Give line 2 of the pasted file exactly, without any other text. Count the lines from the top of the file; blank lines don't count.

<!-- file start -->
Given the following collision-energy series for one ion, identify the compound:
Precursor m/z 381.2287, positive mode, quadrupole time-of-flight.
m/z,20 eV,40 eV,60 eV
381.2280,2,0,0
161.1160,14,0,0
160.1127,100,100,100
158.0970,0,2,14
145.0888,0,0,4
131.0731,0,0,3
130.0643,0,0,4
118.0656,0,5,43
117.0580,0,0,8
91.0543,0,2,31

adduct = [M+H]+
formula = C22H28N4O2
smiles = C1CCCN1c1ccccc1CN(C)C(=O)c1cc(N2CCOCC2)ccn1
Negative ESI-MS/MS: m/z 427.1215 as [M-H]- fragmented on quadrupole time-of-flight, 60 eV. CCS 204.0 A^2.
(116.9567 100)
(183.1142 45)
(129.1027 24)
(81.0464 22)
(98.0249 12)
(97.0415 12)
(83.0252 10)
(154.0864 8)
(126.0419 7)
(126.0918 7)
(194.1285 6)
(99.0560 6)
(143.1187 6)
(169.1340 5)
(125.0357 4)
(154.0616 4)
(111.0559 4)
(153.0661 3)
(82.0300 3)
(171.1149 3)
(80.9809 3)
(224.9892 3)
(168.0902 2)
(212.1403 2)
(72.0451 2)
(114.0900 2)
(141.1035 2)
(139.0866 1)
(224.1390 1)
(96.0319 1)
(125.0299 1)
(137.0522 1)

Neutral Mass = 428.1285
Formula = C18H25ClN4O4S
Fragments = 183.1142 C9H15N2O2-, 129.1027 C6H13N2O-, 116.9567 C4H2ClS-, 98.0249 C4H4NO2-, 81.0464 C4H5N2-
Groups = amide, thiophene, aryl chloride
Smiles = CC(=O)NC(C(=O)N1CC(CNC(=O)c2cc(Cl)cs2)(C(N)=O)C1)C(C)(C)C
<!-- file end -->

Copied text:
Precursor m/z 381.2287, positive mode, quadrupole time-of-flight.